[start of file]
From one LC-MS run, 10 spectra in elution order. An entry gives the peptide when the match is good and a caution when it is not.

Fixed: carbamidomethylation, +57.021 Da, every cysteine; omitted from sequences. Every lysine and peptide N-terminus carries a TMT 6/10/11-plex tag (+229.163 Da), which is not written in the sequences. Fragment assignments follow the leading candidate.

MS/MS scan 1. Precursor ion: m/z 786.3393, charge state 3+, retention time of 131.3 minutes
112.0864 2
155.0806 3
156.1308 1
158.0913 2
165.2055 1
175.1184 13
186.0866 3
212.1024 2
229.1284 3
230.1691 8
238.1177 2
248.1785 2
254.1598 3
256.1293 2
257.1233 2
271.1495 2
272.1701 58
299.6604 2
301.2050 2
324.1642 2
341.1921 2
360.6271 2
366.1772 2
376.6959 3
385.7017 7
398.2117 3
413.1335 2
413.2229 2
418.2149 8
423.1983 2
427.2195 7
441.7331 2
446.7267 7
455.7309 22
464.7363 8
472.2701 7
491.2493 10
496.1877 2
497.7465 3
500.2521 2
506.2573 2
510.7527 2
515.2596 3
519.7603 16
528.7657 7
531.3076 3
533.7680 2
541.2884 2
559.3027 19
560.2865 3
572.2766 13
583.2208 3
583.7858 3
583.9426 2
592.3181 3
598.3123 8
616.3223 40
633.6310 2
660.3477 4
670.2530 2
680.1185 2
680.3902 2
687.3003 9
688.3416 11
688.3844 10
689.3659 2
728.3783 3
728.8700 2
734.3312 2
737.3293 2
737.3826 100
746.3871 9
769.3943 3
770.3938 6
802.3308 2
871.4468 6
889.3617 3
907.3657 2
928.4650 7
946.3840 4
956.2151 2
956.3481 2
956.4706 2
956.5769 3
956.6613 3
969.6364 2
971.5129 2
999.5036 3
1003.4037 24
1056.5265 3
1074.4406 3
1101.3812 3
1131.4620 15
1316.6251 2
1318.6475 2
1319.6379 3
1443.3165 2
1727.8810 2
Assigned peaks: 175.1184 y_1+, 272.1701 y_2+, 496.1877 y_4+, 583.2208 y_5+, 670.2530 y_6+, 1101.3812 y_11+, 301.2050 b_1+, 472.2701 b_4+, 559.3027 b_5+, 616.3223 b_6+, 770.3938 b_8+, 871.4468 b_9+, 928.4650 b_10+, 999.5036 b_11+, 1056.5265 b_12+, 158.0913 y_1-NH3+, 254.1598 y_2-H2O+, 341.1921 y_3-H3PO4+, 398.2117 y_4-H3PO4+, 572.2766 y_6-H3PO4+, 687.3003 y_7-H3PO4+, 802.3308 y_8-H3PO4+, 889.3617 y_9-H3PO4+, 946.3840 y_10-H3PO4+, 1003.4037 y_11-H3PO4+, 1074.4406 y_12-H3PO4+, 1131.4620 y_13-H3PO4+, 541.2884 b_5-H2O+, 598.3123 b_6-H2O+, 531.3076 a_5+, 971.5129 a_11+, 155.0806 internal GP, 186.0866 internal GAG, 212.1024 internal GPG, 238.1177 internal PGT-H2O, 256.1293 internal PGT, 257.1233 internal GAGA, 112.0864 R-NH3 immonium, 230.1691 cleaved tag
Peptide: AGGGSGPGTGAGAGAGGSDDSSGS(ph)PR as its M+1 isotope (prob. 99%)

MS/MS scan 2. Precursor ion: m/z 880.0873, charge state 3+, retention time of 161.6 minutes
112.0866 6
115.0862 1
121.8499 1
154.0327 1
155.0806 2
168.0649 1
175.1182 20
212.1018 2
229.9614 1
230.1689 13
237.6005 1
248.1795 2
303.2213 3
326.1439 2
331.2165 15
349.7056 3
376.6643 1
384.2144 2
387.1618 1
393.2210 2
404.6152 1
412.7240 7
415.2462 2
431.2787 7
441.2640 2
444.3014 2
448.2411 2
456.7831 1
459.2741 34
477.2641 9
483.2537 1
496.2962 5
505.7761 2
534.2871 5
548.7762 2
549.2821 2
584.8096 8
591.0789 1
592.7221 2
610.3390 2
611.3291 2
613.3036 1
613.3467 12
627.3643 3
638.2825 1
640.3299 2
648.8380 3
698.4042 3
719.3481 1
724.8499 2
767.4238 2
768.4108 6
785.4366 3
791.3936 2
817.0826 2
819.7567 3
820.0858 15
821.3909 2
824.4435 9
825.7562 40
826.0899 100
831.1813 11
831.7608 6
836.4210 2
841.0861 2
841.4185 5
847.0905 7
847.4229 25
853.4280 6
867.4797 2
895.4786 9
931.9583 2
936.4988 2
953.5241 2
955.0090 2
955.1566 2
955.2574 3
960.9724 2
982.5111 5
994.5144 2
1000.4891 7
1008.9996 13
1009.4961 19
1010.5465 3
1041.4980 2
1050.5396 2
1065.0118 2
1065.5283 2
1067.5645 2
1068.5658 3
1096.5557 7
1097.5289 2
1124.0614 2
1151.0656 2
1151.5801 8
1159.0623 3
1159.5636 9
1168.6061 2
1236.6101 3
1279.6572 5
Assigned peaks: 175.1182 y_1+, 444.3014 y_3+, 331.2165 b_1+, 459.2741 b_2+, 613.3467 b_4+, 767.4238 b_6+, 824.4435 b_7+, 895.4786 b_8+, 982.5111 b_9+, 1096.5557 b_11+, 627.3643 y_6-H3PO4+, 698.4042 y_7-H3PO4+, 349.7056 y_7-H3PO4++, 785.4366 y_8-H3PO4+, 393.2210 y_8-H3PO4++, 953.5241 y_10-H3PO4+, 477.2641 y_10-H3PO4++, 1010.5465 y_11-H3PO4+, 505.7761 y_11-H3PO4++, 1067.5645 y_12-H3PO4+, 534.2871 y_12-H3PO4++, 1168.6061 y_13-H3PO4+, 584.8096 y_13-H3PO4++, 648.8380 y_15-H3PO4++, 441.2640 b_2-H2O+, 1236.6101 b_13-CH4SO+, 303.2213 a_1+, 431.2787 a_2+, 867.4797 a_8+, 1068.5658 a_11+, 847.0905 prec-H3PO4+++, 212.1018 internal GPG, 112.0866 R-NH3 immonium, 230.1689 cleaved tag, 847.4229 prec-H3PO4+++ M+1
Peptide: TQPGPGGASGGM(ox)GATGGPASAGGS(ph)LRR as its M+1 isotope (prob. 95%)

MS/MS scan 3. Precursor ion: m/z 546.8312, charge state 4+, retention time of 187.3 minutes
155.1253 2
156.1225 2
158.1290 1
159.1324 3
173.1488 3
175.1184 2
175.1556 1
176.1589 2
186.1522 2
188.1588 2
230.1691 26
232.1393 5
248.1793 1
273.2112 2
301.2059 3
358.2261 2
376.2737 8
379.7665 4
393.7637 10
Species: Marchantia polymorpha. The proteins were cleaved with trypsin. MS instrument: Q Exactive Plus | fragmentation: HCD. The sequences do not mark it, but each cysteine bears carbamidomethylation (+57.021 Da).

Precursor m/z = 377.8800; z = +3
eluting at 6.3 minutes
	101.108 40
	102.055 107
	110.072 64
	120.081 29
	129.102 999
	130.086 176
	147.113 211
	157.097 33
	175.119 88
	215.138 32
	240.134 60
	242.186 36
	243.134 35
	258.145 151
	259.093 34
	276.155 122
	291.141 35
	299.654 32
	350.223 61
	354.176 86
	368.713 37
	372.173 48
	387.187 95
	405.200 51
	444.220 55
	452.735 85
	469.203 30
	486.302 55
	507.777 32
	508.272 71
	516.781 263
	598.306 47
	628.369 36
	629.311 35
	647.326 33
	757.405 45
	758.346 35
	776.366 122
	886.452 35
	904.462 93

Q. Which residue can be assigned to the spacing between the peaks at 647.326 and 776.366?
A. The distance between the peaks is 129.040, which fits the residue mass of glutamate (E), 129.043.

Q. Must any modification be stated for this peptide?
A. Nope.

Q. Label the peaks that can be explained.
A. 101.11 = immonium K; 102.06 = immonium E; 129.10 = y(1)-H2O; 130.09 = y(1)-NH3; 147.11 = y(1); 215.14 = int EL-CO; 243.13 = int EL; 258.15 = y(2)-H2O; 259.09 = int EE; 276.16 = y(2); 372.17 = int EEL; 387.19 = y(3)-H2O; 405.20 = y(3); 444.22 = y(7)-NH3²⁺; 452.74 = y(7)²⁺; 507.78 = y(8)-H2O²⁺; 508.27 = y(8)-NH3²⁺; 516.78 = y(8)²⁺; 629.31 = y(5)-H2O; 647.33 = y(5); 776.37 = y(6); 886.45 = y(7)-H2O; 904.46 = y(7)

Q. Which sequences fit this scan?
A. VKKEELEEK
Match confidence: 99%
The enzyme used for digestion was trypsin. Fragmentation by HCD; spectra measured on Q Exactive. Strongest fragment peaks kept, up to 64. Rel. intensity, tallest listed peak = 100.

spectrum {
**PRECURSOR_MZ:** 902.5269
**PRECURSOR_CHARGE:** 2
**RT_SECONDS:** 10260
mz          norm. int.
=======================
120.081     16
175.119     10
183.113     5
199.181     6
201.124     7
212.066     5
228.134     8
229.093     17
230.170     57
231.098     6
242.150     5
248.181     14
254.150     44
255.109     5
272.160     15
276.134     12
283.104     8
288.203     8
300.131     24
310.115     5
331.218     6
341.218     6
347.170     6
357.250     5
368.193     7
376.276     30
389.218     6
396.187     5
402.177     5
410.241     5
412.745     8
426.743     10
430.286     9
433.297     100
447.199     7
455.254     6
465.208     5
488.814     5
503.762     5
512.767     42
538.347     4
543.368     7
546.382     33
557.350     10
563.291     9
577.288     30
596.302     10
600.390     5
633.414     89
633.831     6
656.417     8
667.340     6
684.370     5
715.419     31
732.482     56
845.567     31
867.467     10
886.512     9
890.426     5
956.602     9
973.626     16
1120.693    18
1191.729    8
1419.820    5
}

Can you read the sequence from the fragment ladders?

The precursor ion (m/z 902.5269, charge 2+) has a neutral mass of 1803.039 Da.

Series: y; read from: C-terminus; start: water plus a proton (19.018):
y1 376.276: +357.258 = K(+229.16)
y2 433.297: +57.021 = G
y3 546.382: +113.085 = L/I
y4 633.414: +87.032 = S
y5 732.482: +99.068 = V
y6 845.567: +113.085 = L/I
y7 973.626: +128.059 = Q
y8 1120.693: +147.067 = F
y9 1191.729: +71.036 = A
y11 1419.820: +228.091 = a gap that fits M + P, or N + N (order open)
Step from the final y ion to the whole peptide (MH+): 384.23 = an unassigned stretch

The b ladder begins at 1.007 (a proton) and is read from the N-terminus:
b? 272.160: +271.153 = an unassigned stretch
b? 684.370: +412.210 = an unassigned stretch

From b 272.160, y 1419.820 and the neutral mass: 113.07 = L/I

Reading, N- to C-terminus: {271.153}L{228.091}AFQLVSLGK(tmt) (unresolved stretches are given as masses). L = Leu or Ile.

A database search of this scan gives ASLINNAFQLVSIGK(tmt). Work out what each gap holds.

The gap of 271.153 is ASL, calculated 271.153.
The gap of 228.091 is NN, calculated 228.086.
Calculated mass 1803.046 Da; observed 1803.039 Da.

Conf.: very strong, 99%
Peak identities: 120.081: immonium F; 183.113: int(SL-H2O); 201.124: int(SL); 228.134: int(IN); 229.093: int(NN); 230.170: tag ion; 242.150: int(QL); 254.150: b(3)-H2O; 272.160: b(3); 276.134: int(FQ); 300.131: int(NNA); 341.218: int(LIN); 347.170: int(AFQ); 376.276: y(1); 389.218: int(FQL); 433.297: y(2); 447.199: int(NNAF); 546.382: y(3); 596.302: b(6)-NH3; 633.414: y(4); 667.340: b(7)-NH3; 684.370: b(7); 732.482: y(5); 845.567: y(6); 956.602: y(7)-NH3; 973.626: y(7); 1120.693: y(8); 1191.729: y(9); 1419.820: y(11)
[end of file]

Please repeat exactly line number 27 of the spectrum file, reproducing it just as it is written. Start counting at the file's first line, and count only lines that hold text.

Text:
376.6959 3